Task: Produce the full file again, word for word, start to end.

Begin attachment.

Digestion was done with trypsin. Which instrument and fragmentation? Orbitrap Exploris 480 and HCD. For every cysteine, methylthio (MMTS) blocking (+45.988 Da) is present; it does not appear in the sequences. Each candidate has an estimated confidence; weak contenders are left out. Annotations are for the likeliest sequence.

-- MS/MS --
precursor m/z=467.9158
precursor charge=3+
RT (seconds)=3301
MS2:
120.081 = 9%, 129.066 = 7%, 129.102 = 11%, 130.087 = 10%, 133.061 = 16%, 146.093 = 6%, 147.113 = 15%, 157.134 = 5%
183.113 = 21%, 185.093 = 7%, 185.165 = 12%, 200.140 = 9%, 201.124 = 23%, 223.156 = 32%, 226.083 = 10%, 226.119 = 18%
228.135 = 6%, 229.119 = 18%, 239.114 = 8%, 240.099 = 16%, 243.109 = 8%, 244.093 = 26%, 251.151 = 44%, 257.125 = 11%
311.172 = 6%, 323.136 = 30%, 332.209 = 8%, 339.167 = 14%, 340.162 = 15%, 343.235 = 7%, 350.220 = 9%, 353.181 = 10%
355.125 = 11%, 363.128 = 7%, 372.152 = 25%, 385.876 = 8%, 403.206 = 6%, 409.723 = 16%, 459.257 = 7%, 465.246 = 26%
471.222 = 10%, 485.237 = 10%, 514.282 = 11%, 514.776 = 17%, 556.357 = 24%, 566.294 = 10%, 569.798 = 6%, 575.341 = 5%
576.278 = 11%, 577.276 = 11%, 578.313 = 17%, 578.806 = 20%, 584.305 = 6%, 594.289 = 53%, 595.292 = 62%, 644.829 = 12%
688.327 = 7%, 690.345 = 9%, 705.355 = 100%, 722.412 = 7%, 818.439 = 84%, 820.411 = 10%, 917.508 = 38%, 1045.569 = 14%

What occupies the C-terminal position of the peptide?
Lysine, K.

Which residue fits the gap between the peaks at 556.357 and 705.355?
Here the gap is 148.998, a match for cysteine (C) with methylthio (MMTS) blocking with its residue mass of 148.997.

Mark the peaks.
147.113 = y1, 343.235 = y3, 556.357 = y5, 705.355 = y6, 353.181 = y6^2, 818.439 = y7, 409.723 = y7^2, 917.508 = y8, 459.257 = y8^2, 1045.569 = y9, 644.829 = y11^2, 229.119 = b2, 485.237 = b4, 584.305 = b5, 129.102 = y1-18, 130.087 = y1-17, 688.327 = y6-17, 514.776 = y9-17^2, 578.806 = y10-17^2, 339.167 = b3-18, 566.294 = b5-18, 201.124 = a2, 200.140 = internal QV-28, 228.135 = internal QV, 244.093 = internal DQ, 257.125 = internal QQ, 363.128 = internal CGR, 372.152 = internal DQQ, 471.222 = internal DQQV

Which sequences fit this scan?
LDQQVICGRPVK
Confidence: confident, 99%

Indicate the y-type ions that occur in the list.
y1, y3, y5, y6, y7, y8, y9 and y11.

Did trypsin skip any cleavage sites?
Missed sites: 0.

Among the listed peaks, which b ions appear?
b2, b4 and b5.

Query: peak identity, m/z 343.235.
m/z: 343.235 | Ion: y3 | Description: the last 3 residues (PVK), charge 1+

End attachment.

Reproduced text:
Digestion was done with trypsin. Which instrument and fragmentation? Orbitrap Exploris 480 and HCD. For every cysteine, methylthio (MMTS) blocking (+45.988 Da) is present; it does not appear in the sequences. Each candidate has an estimated confidence; weak contenders are left out. Annotations are for the likeliest sequence.

-- MS/MS --
precursor m/z=467.9158
precursor charge=3+
RT (seconds)=3301
MS2:
120.081 = 9%, 129.066 = 7%, 129.102 = 11%, 130.087 = 10%, 133.061 = 16%, 146.093 = 6%, 147.113 = 15%, 157.134 = 5%
183.113 = 21%, 185.093 = 7%, 185.165 = 12%, 200.140 = 9%, 201.124 = 23%, 223.156 = 32%, 226.083 = 10%, 226.119 = 18%
228.135 = 6%, 229.119 = 18%, 239.114 = 8%, 240.099 = 16%, 243.109 = 8%, 244.093 = 26%, 251.151 = 44%, 257.125 = 11%
311.172 = 6%, 323.136 = 30%, 332.209 = 8%, 339.167 = 14%, 340.162 = 15%, 343.235 = 7%, 350.220 = 9%, 353.181 = 10%
355.125 = 11%, 363.128 = 7%, 372.152 = 25%, 385.876 = 8%, 403.206 = 6%, 409.723 = 16%, 459.257 = 7%, 465.246 = 26%
471.222 = 10%, 485.237 = 10%, 514.282 = 11%, 514.776 = 17%, 556.357 = 24%, 566.294 = 10%, 569.798 = 6%, 575.341 = 5%
576.278 = 11%, 577.276 = 11%, 578.313 = 17%, 578.806 = 20%, 584.305 = 6%, 594.289 = 53%, 595.292 = 62%, 644.829 = 12%
688.327 = 7%, 690.345 = 9%, 705.355 = 100%, 722.412 = 7%, 818.439 = 84%, 820.411 = 10%, 917.508 = 38%, 1045.569 = 14%

What occupies the C-terminal position of the peptide?
Lysine, K.

Which residue fits the gap between the peaks at 556.357 and 705.355?
Here the gap is 148.998, a match for cysteine (C) with methylthio (MMTS) blocking with its residue mass of 148.997.

Mark the peaks.
147.113 = y1, 343.235 = y3, 556.357 = y5, 705.355 = y6, 353.181 = y6^2, 818.439 = y7, 409.723 = y7^2, 917.508 = y8, 459.257 = y8^2, 1045.569 = y9, 644.829 = y11^2, 229.119 = b2, 485.237 = b4, 584.305 = b5, 129.102 = y1-18, 130.087 = y1-17, 688.327 = y6-17, 514.776 = y9-17^2, 578.806 = y10-17^2, 339.167 = b3-18, 566.294 = b5-18, 201.124 = a2, 200.140 = internal QV-28, 228.135 = internal QV, 244.093 = internal DQ, 257.125 = internal QQ, 363.128 = internal CGR, 372.152 = internal DQQ, 471.222 = internal DQQV

Which sequences fit this scan?
LDQQVICGRPVK
Confidence: confident, 99%

Indicate the y-type ions that occur in the list.
y1, y3, y5, y6, y7, y8, y9 and y11.

Did trypsin skip any cleavage sites?
Missed sites: 0.

Among the listed peaks, which b ions appear?
b2, b4 and b5.

Query: peak identity, m/z 343.235.
m/z: 343.235 | Ion: y3 | Description: the last 3 residues (PVK), charge 1+